$\begin{array}{l}\\ \begin{array}{l}x\left(t\right)={t}^{2}\hfill \\ y\left(t\right)=\mathrm{ln}\text{\hspace{0.17em}}t\text{\hspace{0.17em}}\text{\hspace{0.17em}}\text{\hspace{0.17em}}\text{\hspace{0.17em}}\text{\hspace{0.17em}}\text{\hspace{0.17em}}\text{\hspace{0.17em}}\text{\hspace{0.17em}}t>0\hfill \end{array}\end{array}$

$y=\mathrm{ln}\sqrt{x}$

## Eliminating the parameter from trigonometric equations

Eliminating the parameter from trigonometric equations is a straightforward substitution. We can use a few of the familiar trigonometric identities and the Pythagorean Theorem.

First, we use the identities:

$\begin{array}{l}x\left(t\right)=a\mathrm{cos}\text{\hspace{0.17em}}t\\ y\left(t\right)=b\mathrm{sin}\text{\hspace{0.17em}}t\end{array}$

Solving for $\text{\hspace{0.17em}}\mathrm{cos}\text{\hspace{0.17em}}t\text{\hspace{0.17em}}$ and $\text{\hspace{0.17em}}\mathrm{sin}\text{\hspace{0.17em}}t,\text{\hspace{0.17em}}$ we have

$\begin{array}{l}\frac{x}{a}=\mathrm{cos}\text{\hspace{0.17em}}t\\ \frac{y}{b}=\mathrm{sin}\text{\hspace{0.17em}}t\end{array}$

Then, use the Pythagorean Theorem:

${\mathrm{cos}}^{2}t+{\mathrm{sin}}^{2}t=1$

Substituting gives

${\mathrm{cos}}^{2}t+{\mathrm{sin}}^{2}t={\left(\frac{x}{a}\right)}^{2}+{\left(\frac{y}{b}\right)}^{2}=1$

## Eliminating the parameter from a pair of trigonometric parametric equations

Eliminate the parameter from the given pair of trigonometric equations where $\text{\hspace{0.17em}}0\le t\le 2\pi \text{\hspace{0.17em}}$ and sketch the graph.

$\begin{array}{l}x\left(t\right)=4\mathrm{cos}\text{\hspace{0.17em}}t\\ y\left(t\right)=3\mathrm{sin}\text{\hspace{0.17em}}t\end{array}$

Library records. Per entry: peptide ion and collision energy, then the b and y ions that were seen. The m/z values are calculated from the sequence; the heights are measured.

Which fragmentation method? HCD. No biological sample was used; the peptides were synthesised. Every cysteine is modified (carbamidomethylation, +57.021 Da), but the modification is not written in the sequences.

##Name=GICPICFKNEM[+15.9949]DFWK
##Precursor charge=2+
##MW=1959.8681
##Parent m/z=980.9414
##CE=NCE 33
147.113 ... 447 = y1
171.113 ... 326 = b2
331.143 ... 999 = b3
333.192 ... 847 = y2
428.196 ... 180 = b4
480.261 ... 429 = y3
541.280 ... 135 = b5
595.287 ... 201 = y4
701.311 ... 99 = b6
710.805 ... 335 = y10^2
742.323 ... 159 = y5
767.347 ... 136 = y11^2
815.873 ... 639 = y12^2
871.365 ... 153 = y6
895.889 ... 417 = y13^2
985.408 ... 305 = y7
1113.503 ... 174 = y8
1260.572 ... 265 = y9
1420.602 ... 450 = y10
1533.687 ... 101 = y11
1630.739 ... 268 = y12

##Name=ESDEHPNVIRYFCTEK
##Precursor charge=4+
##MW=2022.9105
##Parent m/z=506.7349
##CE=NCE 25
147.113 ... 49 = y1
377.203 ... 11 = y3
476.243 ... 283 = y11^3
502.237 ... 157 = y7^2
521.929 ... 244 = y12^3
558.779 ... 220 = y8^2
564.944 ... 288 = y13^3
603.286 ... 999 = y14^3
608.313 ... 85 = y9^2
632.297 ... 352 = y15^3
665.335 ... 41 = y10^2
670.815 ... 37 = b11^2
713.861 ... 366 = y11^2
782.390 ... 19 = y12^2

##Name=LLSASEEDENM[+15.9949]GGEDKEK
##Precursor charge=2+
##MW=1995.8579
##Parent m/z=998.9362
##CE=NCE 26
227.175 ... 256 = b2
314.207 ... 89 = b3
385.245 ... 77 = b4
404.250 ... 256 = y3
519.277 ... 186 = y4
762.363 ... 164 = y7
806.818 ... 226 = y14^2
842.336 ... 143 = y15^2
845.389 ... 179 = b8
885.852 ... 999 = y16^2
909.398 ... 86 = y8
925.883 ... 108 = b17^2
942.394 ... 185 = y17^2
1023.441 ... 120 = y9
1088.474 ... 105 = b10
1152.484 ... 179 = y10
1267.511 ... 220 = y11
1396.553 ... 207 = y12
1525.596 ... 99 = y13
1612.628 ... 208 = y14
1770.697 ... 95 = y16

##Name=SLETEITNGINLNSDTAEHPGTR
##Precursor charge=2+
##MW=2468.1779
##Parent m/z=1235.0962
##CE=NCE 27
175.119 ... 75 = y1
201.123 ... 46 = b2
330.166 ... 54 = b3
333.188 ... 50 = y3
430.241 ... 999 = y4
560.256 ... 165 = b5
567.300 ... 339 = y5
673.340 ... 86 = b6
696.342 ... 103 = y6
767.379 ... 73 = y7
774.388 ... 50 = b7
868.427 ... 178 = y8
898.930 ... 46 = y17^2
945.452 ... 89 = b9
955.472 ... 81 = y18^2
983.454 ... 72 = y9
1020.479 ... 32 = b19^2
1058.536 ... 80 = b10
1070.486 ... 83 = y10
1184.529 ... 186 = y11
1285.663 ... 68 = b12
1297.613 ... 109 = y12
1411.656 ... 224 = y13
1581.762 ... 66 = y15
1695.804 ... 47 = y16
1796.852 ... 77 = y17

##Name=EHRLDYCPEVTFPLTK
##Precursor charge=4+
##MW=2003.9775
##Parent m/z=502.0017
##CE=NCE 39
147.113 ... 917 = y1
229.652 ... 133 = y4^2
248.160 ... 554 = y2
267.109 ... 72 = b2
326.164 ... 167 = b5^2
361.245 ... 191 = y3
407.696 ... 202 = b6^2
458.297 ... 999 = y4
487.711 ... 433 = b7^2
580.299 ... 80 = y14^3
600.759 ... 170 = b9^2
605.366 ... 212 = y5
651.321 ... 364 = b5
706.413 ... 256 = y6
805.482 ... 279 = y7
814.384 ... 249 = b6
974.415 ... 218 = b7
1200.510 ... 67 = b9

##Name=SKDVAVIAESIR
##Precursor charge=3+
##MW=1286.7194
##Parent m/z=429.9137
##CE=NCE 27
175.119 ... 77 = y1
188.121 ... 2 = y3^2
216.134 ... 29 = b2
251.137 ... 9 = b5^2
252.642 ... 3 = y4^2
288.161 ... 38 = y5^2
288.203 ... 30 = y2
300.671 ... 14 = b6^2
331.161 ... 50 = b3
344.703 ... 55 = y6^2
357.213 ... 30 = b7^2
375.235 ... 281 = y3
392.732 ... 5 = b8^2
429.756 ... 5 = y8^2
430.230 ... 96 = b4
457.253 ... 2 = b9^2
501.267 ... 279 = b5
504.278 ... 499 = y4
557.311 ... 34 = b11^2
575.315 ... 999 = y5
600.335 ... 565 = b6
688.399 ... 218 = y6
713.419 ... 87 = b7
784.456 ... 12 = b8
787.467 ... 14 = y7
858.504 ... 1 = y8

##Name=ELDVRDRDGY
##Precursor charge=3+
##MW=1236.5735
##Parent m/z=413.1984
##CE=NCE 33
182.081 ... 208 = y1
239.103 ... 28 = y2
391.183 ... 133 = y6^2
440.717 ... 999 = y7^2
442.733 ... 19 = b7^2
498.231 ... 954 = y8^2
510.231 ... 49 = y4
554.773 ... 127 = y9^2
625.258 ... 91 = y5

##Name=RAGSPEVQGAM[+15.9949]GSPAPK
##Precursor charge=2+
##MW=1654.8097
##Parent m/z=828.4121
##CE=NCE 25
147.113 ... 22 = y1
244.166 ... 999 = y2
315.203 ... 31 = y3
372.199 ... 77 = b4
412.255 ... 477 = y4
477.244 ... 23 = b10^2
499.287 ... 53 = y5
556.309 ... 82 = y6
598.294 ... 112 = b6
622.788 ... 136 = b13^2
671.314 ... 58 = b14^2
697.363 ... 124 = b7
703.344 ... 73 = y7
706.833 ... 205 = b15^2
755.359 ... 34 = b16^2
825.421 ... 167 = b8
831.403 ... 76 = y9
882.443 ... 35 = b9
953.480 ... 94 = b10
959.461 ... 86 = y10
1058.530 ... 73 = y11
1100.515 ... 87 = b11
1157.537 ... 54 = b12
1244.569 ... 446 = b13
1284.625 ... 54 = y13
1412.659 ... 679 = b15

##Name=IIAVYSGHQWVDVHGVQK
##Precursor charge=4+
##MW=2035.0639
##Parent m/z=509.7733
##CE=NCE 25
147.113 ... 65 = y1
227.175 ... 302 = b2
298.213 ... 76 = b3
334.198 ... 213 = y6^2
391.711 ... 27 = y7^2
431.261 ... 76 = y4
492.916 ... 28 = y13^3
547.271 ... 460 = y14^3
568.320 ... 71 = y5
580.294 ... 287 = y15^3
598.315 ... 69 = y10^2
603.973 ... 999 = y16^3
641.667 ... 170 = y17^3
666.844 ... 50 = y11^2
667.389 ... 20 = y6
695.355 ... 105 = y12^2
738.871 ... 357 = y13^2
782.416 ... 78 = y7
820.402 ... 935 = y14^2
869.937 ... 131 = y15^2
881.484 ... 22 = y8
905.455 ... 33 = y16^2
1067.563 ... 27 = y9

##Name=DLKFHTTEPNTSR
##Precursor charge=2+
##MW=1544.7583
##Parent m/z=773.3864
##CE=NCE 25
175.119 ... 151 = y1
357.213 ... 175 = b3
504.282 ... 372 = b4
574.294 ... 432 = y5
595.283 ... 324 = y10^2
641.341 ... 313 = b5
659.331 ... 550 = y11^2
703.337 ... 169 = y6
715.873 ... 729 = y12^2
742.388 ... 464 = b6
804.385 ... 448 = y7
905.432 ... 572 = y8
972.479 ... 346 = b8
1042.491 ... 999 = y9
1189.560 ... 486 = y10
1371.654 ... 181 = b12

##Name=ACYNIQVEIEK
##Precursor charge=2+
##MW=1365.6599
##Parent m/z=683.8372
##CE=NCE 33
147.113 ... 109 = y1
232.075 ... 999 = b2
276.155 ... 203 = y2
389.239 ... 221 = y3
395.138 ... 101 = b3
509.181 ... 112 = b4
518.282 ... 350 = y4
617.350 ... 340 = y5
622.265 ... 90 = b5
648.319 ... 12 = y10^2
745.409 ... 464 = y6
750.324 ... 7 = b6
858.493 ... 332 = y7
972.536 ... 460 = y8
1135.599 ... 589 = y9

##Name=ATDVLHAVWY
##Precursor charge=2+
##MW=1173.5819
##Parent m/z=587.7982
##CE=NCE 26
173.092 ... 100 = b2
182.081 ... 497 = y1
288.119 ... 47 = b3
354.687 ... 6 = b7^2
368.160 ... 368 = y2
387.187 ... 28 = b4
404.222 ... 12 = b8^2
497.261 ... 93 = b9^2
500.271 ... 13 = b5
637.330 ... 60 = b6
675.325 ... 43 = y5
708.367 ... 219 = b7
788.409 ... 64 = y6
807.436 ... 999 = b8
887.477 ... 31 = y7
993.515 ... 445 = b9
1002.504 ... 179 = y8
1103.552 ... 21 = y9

Solving for $\text{\hspace{0.17em}}\mathrm{cos}\text{\hspace{0.17em}}t\text{\hspace{0.17em}}$ and $\text{\hspace{0.17em}}\mathrm{sin}\text{\hspace{0.17em}}t,$ we have

$\begin{array}{l}\text{\hspace{0.17em}}x=4\mathrm{cos}\text{\hspace{0.17em}}t\hfill \\ \frac{x}{4}=\mathrm{cos}\text{\hspace{0.17em}}t\hfill \\ \text{\hspace{0.17em}}y=3\mathrm{sin}\text{\hspace{0.17em}}t\hfill \\ \frac{y}{3}=\mathrm{sin}\text{\hspace{0.17em}}t\hfill \end{array}$

Next, use the Pythagorean identity and make the substitutions.

$\begin{array}{r}\hfill {\mathrm{cos}}^{2}t+{\mathrm{sin}}^{2}t=1\\ \hfill {\left(\frac{x}{4}\right)}^{2}+{\left(\frac{y}{3}\right)}^{2}=1\\ \hfill \frac{{x}^{2}}{16}+\frac{{y}^{2}}{9}=1\end{array}$

The graph for the equation is shown in [link] .

prove that cos(π/6-a)*cos(π/3+b)-sin(π/6-a)*sin(π/3+b)=sin(a-b)
why {2kπ} union {kπ}={kπ}?
why is {2kπ} union {kπ}={kπ}? when k belong to integer
Huy
if 9 sin theta + 40 cos theta = 41,prove that:41 cos theta = 41
what is complex numbers
give me treganamentry question
Solve 2cos x + 3sin x = 0.5
madras university algebra questions papers first year B. SC. maths
Hey
Rightspect
hi
chesky
Give me algebra questions
Rightspect
how to send you
Vandna
What does this mean
cos(x+iy)=cos alpha+isinalpha prove that: sin⁴x=sin²alpha
cos(x+iy)=cos aplha+i sinalpha prove that: sinh⁴y=sin²alpha
rajan
cos(x+iy)=cos aplha+i sinalpha prove that: sinh⁴y=sin²alpha
rajan
is there any case that you can have a polynomials with a degree of four?
victor
***sscc.edu/home/jdavidso/math/catalog/polynomials/fourth/fourth.html
Oliver
can you solve it step b step
give me some important question in tregnamentry
Anshuman
what is linear equation with one unknown 2x+5=3
-4
Joel
x=-4
Joel
x=-1
Joan
I was wrong. I didn't move all constants to the right of the equation.
Joel
x=-1
Cristian
y=x+1
gary
what is the VA Ha D R X int Y int of f(x) =x²+4x+4/x+2 f(x) =x³-1/x-1
can I get help with this?
Wayne
Are they two separate problems or are the two functions a system?
Wilson
Also, is the first x squared in "x+4x+4"
Wilson
x^2+4x+4?
Wilson
thank you
Wilson
Wilson
f(x)=x square-root 2 +2x+1 how to solve this value
Wilson
what is algebra
The product of two is 32. Find a function that represents the sum of their squares.
Paul
if theta =30degree so COS2 theta = 1- 10 square theta upon 1 + tan squared theta